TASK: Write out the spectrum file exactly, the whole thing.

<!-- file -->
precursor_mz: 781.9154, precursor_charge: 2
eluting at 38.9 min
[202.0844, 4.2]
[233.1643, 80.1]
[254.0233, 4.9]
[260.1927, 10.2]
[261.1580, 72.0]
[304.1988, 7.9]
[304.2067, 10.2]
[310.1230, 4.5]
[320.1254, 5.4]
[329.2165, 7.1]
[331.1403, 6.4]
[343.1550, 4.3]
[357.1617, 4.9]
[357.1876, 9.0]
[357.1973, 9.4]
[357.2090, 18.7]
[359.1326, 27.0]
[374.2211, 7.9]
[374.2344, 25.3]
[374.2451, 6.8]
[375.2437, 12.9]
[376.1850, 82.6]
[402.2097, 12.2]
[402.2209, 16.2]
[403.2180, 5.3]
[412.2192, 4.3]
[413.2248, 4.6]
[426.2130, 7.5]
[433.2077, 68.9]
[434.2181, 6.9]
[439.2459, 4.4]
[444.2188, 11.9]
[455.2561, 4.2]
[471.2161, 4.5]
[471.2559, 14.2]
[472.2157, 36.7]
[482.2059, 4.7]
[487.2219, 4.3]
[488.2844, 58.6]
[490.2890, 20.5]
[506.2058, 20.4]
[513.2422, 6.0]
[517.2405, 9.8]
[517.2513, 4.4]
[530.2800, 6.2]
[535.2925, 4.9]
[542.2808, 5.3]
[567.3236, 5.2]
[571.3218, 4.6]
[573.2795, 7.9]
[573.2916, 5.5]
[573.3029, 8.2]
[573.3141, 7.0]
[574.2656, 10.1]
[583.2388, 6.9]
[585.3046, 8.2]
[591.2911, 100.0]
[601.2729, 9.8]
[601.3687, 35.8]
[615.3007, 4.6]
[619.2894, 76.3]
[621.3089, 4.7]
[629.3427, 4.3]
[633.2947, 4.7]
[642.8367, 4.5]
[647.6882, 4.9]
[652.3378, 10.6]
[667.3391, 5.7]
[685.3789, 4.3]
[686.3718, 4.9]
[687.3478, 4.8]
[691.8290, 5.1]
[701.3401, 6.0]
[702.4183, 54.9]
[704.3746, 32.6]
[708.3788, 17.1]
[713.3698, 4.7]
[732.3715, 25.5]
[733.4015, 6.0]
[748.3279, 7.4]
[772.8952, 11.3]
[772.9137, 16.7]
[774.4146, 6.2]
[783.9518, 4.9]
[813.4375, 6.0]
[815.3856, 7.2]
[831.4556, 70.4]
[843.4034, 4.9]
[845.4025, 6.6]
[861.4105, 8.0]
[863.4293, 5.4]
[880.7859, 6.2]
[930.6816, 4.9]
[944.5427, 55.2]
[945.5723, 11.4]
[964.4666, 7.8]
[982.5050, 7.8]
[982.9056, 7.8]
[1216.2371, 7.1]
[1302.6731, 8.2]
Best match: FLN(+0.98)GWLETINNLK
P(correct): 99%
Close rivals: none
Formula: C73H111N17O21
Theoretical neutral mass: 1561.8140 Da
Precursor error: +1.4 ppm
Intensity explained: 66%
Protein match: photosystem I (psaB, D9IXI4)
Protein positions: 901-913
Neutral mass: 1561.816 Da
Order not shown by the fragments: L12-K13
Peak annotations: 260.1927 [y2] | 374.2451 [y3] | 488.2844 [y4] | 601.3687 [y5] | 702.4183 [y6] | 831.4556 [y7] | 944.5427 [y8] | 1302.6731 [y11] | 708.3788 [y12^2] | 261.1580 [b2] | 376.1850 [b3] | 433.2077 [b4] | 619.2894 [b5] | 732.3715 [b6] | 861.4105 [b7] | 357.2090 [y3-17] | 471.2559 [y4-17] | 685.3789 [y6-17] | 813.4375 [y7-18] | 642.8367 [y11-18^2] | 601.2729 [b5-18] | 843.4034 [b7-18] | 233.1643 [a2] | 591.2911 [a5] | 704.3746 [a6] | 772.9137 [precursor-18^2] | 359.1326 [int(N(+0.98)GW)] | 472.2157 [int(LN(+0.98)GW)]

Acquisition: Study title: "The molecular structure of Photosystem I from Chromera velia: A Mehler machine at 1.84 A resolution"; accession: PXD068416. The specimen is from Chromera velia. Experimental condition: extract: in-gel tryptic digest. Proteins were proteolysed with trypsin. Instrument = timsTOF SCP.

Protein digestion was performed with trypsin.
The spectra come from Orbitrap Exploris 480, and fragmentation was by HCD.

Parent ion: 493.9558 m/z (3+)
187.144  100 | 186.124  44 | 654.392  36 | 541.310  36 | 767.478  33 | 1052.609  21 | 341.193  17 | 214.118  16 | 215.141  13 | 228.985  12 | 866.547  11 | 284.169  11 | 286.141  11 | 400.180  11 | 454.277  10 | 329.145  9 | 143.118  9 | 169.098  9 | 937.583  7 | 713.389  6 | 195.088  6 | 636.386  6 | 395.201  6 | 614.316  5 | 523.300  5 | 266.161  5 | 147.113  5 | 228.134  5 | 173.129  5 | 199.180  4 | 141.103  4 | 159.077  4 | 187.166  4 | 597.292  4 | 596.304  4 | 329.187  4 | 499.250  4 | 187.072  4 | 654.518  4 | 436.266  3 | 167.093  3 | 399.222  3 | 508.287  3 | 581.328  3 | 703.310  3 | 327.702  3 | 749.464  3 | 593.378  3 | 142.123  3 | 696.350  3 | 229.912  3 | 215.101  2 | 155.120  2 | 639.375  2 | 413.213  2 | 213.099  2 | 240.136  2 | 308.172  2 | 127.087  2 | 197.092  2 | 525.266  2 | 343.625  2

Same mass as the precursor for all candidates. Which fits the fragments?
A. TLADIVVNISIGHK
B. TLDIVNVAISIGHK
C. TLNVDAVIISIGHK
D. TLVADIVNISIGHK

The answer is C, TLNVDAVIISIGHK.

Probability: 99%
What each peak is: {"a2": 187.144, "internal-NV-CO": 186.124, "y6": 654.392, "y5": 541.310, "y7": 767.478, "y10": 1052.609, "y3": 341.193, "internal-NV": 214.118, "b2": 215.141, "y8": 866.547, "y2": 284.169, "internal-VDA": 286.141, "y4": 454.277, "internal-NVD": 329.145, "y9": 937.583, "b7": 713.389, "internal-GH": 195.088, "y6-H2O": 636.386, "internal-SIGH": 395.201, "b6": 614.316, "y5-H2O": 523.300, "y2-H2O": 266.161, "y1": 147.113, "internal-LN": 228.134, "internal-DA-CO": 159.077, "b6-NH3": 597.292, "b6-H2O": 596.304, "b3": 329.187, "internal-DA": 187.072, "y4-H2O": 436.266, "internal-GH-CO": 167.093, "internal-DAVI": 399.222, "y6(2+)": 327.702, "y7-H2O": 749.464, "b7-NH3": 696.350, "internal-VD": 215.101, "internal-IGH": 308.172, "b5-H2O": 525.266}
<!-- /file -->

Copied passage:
precursor_mz: 781.9154, precursor_charge: 2
eluting at 38.9 min
[202.0844, 4.2]
[233.1643, 80.1]
[254.0233, 4.9]
[260.1927, 10.2]
[261.1580, 72.0]
[304.1988, 7.9]
[304.2067, 10.2]
[310.1230, 4.5]
[320.1254, 5.4]
[329.2165, 7.1]
[331.1403, 6.4]
[343.1550, 4.3]
[357.1617, 4.9]
[357.1876, 9.0]
[357.1973, 9.4]
[357.2090, 18.7]
[359.1326, 27.0]
[374.2211, 7.9]
[374.2344, 25.3]
[374.2451, 6.8]
[375.2437, 12.9]
[376.1850, 82.6]
[402.2097, 12.2]
[402.2209, 16.2]
[403.2180, 5.3]
[412.2192, 4.3]
[413.2248, 4.6]
[426.2130, 7.5]
[433.2077, 68.9]
[434.2181, 6.9]
[439.2459, 4.4]
[444.2188, 11.9]
[455.2561, 4.2]
[471.2161, 4.5]
[471.2559, 14.2]
[472.2157, 36.7]
[482.2059, 4.7]
[487.2219, 4.3]
[488.2844, 58.6]
[490.2890, 20.5]
[506.2058, 20.4]
[513.2422, 6.0]
[517.2405, 9.8]
[517.2513, 4.4]
[530.2800, 6.2]
[535.2925, 4.9]
[542.2808, 5.3]
[567.3236, 5.2]
[571.3218, 4.6]
[573.2795, 7.9]
[573.2916, 5.5]
[573.3029, 8.2]
[573.3141, 7.0]
[574.2656, 10.1]
[583.2388, 6.9]
[585.3046, 8.2]
[591.2911, 100.0]
[601.2729, 9.8]
[601.3687, 35.8]
[615.3007, 4.6]
[619.2894, 76.3]
[621.3089, 4.7]
[629.3427, 4.3]
[633.2947, 4.7]
[642.8367, 4.5]
[647.6882, 4.9]
[652.3378, 10.6]
[667.3391, 5.7]
[685.3789, 4.3]
[686.3718, 4.9]
[687.3478, 4.8]
[691.8290, 5.1]
[701.3401, 6.0]
[702.4183, 54.9]
[704.3746, 32.6]
[708.3788, 17.1]
[713.3698, 4.7]
[732.3715, 25.5]
[733.4015, 6.0]
[748.3279, 7.4]
[772.8952, 11.3]
[772.9137, 16.7]
[774.4146, 6.2]
[783.9518, 4.9]
[813.4375, 6.0]
[815.3856, 7.2]
[831.4556, 70.4]
[843.4034, 4.9]
[845.4025, 6.6]
[861.4105, 8.0]
[863.4293, 5.4]
[880.7859, 6.2]
[930.6816, 4.9]
[944.5427, 55.2]
[945.5723, 11.4]
[964.4666, 7.8]
[982.5050, 7.8]
[982.9056, 7.8]
[1216.2371, 7.1]
[1302.6731, 8.2]
Best match: FLN(+0.98)GWLETINNLK
P(correct): 99%
Close rivals: none
Formula: C73H111N17O21
Theoretical neutral mass: 1561.8140 Da
Precursor error: +1.4 ppm
Intensity explained: 66%
Protein match: photosystem I (psaB, D9IXI4)
Protein positions: 901-913
Neutral mass: 1561.816 Da
Order not shown by the fragments: L12-K13
Peak annotations: 260.1927 [y2] | 374.2451 [y3] | 488.2844 [y4] | 601.3687 [y5] | 702.4183 [y6] | 831.4556 [y7] | 944.5427 [y8] | 1302.6731 [y11] | 708.3788 [y12^2] | 261.1580 [b2] | 376.1850 [b3] | 433.2077 [b4] | 619.2894 [b5] | 732.3715 [b6] | 861.4105 [b7] | 357.2090 [y3-17] | 471.2559 [y4-17] | 685.3789 [y6-17] | 813.4375 [y7-18] | 642.8367 [y11-18^2] | 601.2729 [b5-18] | 843.4034 [b7-18] | 233.1643 [a2] | 591.2911 [a5] | 704.3746 [a6] | 772.9137 [precursor-18^2] | 359.1326 [int(N(+0.98)GW)] | 472.2157 [int(LN(+0.98)GW)]

Acquisition: Study title: "The molecular structure of Photosystem I from Chromera velia: A Mehler machine at 1.84 A resolution"; accession: PXD068416. The specimen is from Chromera velia. Experimental condition: extract: in-gel tryptic digest. Proteins were proteolysed with trypsin. Instrument = timsTOF SCP.

Protein digestion was performed with trypsin.
The spectra come from Orbitrap Exploris 480, and fragmentation was by HCD.

Parent ion: 493.9558 m/z (3+)
187.144  100 | 186.124  44 | 654.392  36 | 541.310  36 | 767.478  33 | 1052.609  21 | 341.193  17 | 214.118  16 | 215.141  13 | 228.985  12 | 866.547  11 | 284.169  11 | 286.141  11 | 400.180  11 | 454.277  10 | 329.145  9 | 143.118  9 | 169.098  9 | 937.583  7 | 713.389  6 | 195.088  6 | 636.386  6 | 395.201  6 | 614.316  5 | 523.300  5 | 266.161  5 | 147.113  5 | 228.134  5 | 173.129  5 | 199.180  4 | 141.103  4 | 159.077  4 | 187.166  4 | 597.292  4 | 596.304  4 | 329.187  4 | 499.250  4 | 187.072  4 | 654.518  4 | 436.266  3 | 167.093  3 | 399.222  3 | 508.287  3 | 581.328  3 | 703.310  3 | 327.702  3 | 749.464  3 | 593.378  3 | 142.123  3 | 696.350  3 | 229.912  3 | 215.101  2 | 155.120  2 | 639.375  2 | 413.213  2 | 213.099  2 | 240.136  2 | 308.172  2 | 127.087  2 | 197.092  2 | 525.266  2 | 343.625  2

Same mass as the precursor for all candidates. Which fits the fragments?
A. TLADIVVNISIGHK
B. TLDIVNVAISIGHK
C. TLNVDAVIISIGHK
D. TLVADIVNISIGHK

The answer is C, TLNVDAVIISIGHK.

Probability: 99%
What each peak is: {"a2": 187.144, "internal-NV-CO": 186.124, "y6": 654.392, "y5": 541.310, "y7": 767.478, "y10": 1052.609, "y3": 341.193, "internal-NV": 214.118, "b2": 215.141, "y8": 866.547, "y2": 284.169, "internal-VDA": 286.141, "y4": 454.277, "internal-NVD": 329.145, "y9": 937.583, "b7": 713.389, "internal-GH": 195.088, "y6-H2O": 636.386, "internal-SIGH": 395.201, "b6": 614.316, "y5-H2O": 523.300, "y2-H2O": 266.161, "y1": 147.113, "internal-LN": 228.134, "internal-DA-CO": 159.077, "b6-NH3": 597.292, "b6-H2O": 596.304, "b3": 329.187, "internal-DA": 187.072, "y4-H2O": 436.266, "internal-GH-CO": 167.093, "internal-DAVI": 399.222, "y6(2+)": 327.702, "y7-H2O": 749.464, "b7-NH3": 696.350, "internal-VD": 215.101, "internal-IGH": 308.172, "b5-H2O": 525.266}